Big meets small

Many family businesses face the problem of staying focused on long-term goals.

Day-to-day problems provide constant distractions, and family members in leadership positions are often clamoring for the sales that keep the company going. Long-term objectives get lost in the shuffle.

Richard Kiko Jr. was brought in by his family to make sure the family businesses continue to succeed and grow. Kiko, who has the title of vice president for both Russ Kiko Associates, an auction firm, and its sister company, Richard T. Kiko Agency, a real estate firm, worked in various leadership positions at major corporations including Procter & Gamble, Borden and Eagle Family Foods.

He is now applying the concepts he learned at Fortune 100 companies to the 60-employee family business.

“One of the things I see here from my experience from P&G and Borden is that we have applied a lot of industry types of best practices,” says Kiko. “We have a board elected by stockholders, for example. The board votes on a lot of issues. There is a democracy and not just one person calling the shots.”

This structure establishes the fundamental blocks for sound business practices and helps guarantee that policies are fair to all employees, not just family members.

“On the other side, one thing I’ll say is that we haven’t lost our sense of intuition,” says Kiko. “When you go to a Fortune 100 company, you have to give a lot of facts. Here we do a lot more off of our intuition, know-how and experience. At a big corporation, no one knows each other, so you really have to make your case with cold facts, and that was one of the biggest obstacles to the big company.

“We were slow to move, but when we did, we moved fast and hard. Here, we get the facts, but there is more based on experience.”

Meshing the best practices of the corporate world within the confines of the close-knit family business has been made easier by the fact that he is a family member.

“I had the experience and the opportunity to come back,” says Kiko. “The company was open and conducive for me to apply these best practices. I’ve been somewhat of a change agent, creating more efficient operations, solidifying our market strategy and managing the business a little differently. I’ve been setting the stage for the strategic direction for the future. A lot of family businesses lose sight of that. To do that, they often have to go outside the company and grab someone.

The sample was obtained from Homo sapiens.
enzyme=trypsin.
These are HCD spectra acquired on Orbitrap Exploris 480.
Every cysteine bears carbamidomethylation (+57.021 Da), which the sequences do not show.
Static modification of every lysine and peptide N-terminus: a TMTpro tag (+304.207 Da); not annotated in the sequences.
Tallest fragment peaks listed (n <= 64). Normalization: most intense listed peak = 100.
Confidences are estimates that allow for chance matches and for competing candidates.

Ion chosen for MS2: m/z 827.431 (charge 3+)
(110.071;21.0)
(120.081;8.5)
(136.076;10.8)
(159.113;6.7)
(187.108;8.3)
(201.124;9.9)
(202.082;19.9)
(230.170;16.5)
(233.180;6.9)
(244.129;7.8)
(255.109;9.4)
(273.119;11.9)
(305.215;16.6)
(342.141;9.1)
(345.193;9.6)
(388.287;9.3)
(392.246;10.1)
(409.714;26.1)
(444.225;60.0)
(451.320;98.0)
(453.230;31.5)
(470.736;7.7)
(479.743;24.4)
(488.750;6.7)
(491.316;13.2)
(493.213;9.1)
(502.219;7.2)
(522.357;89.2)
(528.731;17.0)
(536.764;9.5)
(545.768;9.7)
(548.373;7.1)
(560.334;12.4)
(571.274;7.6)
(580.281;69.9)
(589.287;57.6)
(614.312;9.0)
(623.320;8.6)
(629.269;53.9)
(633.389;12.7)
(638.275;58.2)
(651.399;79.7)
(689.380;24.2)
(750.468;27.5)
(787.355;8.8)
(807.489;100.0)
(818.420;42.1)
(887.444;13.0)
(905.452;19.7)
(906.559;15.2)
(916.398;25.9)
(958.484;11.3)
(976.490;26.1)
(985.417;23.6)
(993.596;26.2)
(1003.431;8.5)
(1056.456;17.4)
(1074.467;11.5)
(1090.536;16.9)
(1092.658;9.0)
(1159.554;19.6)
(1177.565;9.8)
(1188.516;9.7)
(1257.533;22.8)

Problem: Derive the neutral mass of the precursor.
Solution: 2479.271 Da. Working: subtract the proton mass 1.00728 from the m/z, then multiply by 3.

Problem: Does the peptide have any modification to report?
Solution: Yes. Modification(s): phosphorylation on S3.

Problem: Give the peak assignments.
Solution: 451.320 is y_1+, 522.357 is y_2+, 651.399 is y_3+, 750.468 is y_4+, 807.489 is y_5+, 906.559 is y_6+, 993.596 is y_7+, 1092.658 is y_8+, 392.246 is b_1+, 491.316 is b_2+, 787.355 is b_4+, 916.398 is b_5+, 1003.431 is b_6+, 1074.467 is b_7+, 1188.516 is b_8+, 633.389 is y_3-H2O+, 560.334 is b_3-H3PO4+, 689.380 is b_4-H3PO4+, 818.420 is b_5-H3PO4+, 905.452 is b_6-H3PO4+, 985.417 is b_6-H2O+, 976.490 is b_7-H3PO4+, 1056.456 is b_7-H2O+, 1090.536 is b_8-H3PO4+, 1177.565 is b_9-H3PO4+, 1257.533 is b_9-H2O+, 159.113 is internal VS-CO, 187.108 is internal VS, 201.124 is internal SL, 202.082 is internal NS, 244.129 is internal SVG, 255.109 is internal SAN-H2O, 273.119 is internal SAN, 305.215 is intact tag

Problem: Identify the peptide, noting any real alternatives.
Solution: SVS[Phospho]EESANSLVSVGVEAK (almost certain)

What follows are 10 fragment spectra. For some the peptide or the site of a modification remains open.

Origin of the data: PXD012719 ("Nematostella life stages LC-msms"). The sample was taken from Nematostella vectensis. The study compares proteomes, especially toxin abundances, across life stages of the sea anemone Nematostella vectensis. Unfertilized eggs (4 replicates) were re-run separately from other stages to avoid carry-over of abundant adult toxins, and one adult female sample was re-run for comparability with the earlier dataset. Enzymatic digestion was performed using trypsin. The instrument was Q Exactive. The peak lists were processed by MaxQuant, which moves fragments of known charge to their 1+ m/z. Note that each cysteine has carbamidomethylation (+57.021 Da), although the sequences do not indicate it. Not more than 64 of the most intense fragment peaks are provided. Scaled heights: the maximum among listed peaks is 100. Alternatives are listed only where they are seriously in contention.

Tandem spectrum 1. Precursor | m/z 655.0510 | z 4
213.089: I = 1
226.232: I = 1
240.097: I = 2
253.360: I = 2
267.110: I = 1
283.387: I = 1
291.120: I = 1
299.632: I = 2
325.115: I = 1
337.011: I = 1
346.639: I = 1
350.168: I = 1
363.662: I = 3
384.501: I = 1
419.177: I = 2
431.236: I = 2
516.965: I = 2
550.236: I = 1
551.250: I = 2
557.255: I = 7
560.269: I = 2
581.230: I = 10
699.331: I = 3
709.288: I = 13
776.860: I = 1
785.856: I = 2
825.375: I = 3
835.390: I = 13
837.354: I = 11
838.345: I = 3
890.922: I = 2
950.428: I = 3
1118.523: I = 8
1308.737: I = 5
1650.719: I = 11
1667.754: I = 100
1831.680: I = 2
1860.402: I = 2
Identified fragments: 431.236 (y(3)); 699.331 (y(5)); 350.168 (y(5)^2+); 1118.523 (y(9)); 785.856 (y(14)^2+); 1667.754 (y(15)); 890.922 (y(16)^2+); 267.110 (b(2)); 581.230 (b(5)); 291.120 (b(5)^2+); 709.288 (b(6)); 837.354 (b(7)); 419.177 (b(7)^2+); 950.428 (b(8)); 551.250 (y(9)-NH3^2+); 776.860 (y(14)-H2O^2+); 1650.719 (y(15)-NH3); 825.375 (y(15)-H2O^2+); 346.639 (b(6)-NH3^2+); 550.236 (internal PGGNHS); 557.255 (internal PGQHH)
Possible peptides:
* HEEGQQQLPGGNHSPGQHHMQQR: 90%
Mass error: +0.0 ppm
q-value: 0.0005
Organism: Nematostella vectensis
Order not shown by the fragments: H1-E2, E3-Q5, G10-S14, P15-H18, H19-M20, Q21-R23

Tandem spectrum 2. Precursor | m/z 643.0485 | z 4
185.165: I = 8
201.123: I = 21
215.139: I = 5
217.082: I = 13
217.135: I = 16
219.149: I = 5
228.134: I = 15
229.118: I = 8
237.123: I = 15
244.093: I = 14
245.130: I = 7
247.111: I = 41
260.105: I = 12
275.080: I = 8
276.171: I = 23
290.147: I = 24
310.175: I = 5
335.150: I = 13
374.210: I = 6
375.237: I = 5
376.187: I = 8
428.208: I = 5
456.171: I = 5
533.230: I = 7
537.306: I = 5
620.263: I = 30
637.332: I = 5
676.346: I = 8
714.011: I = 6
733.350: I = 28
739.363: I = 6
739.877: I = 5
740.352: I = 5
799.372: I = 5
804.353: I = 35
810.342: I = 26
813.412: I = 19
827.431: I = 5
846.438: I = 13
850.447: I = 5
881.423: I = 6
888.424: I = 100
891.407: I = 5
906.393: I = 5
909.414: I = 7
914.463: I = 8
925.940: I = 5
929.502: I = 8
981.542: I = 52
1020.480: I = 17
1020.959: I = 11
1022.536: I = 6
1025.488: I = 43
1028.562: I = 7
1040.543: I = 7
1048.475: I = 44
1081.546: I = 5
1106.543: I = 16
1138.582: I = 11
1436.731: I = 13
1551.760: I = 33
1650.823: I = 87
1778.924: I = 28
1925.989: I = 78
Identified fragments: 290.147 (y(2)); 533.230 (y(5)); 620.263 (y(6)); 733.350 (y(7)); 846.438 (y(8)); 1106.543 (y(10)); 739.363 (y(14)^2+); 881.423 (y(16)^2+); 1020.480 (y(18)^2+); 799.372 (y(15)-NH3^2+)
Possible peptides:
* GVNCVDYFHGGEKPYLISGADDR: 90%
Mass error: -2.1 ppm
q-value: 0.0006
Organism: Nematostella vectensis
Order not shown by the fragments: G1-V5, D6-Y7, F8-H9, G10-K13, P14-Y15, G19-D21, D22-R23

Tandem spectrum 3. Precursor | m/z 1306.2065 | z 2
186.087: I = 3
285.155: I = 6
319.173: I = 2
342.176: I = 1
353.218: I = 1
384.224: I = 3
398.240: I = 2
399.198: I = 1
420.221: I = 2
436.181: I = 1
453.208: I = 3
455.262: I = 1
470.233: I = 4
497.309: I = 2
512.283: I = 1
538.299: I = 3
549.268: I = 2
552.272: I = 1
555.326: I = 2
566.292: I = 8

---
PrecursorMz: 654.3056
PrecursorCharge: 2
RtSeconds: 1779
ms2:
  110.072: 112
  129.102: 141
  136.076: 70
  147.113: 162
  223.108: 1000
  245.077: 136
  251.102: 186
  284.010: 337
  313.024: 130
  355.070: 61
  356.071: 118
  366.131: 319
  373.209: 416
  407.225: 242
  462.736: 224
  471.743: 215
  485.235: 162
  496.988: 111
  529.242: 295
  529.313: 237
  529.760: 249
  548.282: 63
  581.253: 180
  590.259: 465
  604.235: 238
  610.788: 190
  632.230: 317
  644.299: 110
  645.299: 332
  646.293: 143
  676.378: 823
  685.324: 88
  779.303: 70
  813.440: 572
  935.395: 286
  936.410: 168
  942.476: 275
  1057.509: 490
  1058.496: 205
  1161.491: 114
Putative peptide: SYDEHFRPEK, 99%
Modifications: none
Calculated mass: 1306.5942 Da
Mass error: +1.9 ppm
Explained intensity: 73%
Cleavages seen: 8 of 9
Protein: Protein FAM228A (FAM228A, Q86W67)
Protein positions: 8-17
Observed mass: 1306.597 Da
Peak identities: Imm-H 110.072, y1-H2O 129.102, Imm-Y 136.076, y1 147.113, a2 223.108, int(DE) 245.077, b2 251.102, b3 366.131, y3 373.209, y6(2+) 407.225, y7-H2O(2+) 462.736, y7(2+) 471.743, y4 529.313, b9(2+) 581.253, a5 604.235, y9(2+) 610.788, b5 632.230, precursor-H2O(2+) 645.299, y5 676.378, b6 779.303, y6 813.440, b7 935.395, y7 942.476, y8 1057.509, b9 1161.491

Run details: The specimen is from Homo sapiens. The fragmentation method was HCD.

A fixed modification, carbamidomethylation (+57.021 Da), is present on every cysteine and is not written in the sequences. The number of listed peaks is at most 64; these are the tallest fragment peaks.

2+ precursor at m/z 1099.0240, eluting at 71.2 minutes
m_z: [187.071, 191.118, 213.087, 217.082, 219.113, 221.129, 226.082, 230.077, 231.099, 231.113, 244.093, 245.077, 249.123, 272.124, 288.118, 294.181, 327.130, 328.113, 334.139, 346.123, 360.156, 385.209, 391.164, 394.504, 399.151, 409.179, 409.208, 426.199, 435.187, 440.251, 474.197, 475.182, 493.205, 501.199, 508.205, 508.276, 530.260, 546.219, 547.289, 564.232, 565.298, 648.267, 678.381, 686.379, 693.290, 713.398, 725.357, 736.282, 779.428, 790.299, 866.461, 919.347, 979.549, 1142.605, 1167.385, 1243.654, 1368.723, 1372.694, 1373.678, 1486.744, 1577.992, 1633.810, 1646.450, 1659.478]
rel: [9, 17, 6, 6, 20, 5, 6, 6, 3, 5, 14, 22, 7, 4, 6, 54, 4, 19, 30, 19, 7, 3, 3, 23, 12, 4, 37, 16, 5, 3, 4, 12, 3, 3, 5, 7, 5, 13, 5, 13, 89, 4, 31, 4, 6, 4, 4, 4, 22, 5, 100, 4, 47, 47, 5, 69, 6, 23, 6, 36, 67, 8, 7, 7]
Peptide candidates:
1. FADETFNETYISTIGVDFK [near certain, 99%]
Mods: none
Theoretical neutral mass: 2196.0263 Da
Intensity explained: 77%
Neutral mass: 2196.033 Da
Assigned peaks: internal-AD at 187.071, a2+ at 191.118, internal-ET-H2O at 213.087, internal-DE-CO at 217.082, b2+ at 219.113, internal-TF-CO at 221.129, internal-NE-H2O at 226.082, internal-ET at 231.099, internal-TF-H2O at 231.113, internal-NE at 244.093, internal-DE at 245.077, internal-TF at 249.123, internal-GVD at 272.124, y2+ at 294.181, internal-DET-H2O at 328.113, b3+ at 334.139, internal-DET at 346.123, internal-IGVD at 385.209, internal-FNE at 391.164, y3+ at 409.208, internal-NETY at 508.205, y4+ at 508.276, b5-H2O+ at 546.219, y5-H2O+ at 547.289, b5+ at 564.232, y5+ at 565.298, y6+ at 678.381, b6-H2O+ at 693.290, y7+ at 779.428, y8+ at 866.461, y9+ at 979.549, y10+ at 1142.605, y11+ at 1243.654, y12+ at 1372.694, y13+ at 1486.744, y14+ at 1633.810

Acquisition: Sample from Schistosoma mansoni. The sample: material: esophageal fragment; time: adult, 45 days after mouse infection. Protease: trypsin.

“I was the insider that has never been inside. We have the luxury that I am a family guy. I’m a blood relative. They know they can trust me because I’m a brother, a nephew or a cousin. They know I’m not just here for me. I understand that my name is the business and the business is my name. A lot of people in a non-family business don’t have to deal with that.”

Kiko is managing the company, but 50 percent of his time is still dedicated to selling.

“The president, CEO and chairman are full-time sales,” says Kiko. “As part of my compensation, I get paid for managing the company as well as selling. I’m the first one to do that. They find value in giving someone compensation for work done internally versus just commissions.

“I’m probably more of a general manager of the business than anybody else has been up to this point. When the board says we’ve got seven things to do, they all look at me to get them done, but that’s my role. Before, the tasks were absorbed amongst them, but it was never a priority because they were out selling.” How to reach: Russ Kiko Associates or Richard T. Kiko Agency, (330) 453-9187

Downloading salaries

According to the ITtoolbox Salary Survey, information technology professionals in the United States and United Kingdom are paid the most, compared with those in other countries.

Professionals in these countries can expect to earn an annual salary in excess of $80,000 (all figures in U.S. dollars), with other regions lagging considerably behind.

The breakdown:

* U.S. supply chain and storage and specialists are at the high end of the salary spectrum, with $112,129 and $108,346 respectively.

* Linux specialists and networking professionals are at the low end, with salaries of $57,721 and $53,250.

* Wireless specialists should head to Canada, where the average salary in that discipline is more than $176,000; Oracle experts are a distant second at $94,371.

* Supply chain experts are the most highly paid in three of the nine countries surveyed.

* The highest salary rates were for professionals with more than 15 years experience for most of the countries, with notable exceptions. In South Africa, IT professionals with eight to 10 years experience were earning the top pay level, and in the United Kingdom, those with 10 to 15 years of experience were rewarded with the highest salary.

* Of the 3,000 individuals that participated in the survey, nearly half reported that their most recent salary increase was between 0 percent and 5 percent, and more than one-quarter reported a salary increase of more than 10 percent.

* 51 percent of respondents cited an employer review as the reason for their most recent salary increase; 21 percent indicated there was an employer change; 15 percent were financially rewarded with a promotion; and 10 percent cited miscellaneous reasons.